Why My Next Mac App Will Not Use Garbage Collection

Among the many things I have learned from the past few years' experience of developing desktop applications, here's one: Implement your app conservatively. This often translates to using only proven technologies. Cocoa's garbage collection (gc), alas, does not seem to be one of them. My next Mac app will not use garbage collection. In fact, we are actually even taking the pain of modifying an existing garbage collected app to non-gc.

Since Mac OS X 10.5, you can choose to use automatic garbage collection in your Cocoa app. Apple's take on gc is a brilliant engineering feat, which makes Objective-C a more modern language (and it's even open source). Before gc, memory management is much like manual transmission and requires a lot of mental arithmetic — you need to retain an object (to increase its refcount) when you start using it, and release it (to decrease its refcount) when you relinquish its ownership. With gc, no more such mental arithmetic is required. It's great that you are saved the burden of memory management, particularly when you have other more nasty things to worry about, such as multithreading (which makes manual management harder) and binding (which complicates object graph).

Unfortunately, I have found a few instances that Cocoa's gc doesn't work that well. This has particularly to do with libraries that are beyond gc's reach. I'll name three: Secure Transport (which handles things like HTTPS), icucore (which handles localization and date/time formatting), and XML parsers (I have tried both NSXMLParser and expat). These three can already leak from time to time when being called from the main thread alone, and almost gurantee to leak if used in different threads, even if proper locks and one-instance-per-thread-at-a-time policies are enforced.

You might be tempted to think, big deal, if those stacks have their baggage and work best in a non-gc app, I'll just write a separate app, and use distributed objects (DO), another fancy technology, to bridge between the gc and non-gc processes. Here's the bad news: There is apparently a bug in Apple's DO implementation under gc, and all proxies objects that ever created to communicate with the remote process will not be destroyed until the app's termination.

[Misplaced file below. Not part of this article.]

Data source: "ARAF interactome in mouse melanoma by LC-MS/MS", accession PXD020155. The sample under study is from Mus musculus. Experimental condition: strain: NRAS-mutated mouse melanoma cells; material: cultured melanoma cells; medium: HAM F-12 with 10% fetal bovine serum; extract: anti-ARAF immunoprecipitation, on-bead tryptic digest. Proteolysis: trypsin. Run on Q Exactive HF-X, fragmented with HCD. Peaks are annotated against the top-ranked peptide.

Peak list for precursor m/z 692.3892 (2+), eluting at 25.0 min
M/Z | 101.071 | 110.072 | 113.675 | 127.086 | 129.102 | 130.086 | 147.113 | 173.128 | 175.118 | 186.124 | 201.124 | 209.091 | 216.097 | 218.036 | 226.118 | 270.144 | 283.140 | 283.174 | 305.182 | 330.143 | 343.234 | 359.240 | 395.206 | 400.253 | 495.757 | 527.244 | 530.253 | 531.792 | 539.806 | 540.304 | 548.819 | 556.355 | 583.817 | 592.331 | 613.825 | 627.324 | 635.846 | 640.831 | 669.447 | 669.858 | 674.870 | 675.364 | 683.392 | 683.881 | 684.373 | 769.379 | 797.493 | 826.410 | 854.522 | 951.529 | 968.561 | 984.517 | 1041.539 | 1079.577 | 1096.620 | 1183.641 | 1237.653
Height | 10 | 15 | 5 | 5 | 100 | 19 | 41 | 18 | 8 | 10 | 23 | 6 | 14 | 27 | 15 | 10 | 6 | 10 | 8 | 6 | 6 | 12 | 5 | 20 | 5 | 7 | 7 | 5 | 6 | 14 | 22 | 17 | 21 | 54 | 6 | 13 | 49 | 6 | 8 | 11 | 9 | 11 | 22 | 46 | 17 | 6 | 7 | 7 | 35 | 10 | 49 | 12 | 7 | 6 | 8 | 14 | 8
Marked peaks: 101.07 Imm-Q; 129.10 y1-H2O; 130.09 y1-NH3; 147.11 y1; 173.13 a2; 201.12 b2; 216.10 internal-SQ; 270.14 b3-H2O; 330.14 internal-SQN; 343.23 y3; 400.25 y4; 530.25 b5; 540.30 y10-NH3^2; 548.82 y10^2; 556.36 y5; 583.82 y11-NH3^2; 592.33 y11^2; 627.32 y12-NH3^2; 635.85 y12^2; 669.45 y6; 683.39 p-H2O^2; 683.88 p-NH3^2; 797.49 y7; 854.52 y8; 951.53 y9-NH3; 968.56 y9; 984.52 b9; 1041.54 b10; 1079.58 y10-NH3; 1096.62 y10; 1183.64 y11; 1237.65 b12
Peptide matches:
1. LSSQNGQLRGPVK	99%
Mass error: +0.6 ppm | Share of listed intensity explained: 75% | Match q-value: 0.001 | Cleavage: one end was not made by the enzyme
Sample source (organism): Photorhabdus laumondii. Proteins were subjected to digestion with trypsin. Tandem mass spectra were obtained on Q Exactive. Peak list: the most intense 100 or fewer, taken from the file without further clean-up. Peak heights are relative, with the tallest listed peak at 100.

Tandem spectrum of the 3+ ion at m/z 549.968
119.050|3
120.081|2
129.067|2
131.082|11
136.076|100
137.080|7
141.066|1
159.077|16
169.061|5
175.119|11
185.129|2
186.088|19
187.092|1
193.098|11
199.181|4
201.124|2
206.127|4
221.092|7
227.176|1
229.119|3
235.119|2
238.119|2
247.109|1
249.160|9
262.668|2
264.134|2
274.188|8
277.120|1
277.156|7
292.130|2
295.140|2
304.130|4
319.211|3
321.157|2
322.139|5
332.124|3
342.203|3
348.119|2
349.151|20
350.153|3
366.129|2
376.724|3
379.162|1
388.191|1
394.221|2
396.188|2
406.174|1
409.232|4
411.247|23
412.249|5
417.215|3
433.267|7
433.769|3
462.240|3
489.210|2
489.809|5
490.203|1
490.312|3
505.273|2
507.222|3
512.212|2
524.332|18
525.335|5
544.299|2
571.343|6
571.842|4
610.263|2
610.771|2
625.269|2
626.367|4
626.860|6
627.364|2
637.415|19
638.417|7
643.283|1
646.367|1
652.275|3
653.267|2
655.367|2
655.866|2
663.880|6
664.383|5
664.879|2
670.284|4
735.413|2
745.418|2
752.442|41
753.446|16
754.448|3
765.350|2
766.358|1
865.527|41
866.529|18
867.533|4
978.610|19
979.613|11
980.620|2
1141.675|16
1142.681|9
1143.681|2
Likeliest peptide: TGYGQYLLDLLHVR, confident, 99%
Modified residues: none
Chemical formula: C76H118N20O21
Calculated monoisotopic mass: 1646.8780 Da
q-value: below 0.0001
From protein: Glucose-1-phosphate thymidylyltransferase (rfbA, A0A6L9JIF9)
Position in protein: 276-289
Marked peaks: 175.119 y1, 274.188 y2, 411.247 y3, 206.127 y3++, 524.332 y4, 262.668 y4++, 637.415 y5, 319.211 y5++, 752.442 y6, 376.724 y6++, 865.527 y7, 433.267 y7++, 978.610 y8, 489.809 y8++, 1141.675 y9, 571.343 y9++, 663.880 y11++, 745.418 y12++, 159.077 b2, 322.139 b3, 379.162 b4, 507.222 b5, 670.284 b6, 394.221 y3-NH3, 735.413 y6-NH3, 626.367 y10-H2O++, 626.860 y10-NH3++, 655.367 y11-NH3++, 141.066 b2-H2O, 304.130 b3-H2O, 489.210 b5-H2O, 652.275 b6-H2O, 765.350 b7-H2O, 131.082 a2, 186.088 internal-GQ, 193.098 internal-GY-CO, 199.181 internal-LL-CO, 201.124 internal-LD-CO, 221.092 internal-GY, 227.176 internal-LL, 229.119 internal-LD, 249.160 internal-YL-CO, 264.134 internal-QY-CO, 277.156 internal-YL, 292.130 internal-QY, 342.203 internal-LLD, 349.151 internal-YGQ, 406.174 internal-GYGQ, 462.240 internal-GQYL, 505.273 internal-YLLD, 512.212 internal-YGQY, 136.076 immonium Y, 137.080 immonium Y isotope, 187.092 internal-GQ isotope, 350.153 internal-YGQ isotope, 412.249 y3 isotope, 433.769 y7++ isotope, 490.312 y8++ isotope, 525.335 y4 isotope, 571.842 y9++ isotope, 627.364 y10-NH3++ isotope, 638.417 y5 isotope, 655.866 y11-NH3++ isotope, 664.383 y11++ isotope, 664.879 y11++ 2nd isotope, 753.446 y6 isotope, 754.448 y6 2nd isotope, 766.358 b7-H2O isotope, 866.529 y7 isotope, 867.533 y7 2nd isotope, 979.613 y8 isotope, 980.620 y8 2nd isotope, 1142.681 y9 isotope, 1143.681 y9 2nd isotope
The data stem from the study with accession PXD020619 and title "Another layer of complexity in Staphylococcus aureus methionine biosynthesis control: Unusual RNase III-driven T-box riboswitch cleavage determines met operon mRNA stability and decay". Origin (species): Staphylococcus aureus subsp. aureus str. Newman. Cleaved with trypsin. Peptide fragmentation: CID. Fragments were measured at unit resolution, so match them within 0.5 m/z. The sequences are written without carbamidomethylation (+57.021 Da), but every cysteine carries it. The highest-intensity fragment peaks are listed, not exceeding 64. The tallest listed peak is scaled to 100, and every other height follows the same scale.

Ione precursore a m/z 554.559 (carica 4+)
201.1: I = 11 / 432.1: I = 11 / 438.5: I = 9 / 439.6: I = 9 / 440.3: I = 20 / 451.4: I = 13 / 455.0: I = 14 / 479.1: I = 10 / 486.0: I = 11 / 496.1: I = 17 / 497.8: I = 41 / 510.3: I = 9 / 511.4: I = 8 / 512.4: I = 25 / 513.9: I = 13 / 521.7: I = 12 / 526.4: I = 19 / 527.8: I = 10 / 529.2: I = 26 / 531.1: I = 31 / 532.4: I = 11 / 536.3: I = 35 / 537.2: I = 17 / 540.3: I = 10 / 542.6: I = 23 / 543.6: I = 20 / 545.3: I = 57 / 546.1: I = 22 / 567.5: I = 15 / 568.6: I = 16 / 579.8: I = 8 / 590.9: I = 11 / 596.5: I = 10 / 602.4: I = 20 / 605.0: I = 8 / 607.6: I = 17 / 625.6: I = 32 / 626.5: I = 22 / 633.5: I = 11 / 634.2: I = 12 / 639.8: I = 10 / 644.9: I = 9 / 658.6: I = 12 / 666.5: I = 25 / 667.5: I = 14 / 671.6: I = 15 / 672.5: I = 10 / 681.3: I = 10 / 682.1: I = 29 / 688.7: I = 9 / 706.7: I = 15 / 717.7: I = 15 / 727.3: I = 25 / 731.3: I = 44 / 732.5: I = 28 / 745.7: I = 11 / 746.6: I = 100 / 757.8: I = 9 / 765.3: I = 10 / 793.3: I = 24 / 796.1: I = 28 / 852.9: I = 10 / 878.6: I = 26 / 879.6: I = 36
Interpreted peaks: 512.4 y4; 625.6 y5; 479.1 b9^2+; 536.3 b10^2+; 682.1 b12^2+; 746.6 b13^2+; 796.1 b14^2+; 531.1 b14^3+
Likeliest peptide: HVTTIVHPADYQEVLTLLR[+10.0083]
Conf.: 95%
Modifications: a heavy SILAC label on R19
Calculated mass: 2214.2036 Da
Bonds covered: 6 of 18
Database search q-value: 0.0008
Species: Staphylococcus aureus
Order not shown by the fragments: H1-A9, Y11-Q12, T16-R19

So for the time being my conclusion is, if your app is network-intesive, needs to do a lot of things in parallel, and happens to parse a lot of XML and has a fairly complex user interface that relies on binding, then garbage collection probably isn't for you.

Now the only big question that I have is, how did Xcode manage it? Xcode, as we know it, is a garbage collected app1. It's also said to be Apple's most complicated application. Now, unlike, Xcode doesn't seem to do lots of date/time formatting. It reads plist (for which Apple has a faster parser implemetation) but not really XML. The only network-bound parts seem to be the documentation fetcher and the recently-added automatic iPhone provisioning. Much of the IDE seems to be there already in OS X 10.3 days. All told, Xcode seems to stand well.

I'd like to know to make those non-Cocoa parts work with gc. But before that, I'll take the more conservative path.

  1. I know this because the previous generation of our Adobe Kuler color picker, Mondrianum, used (and still uses) a cover flow image view, which doesn't work under gc. In the previous generation, we used some NSGarbageCollector hacks (don't ask) to manage to make the plug-in work within Xcode. In the current version we have decided not to support gc apps like Xcode, because those hacks never worked perfectly.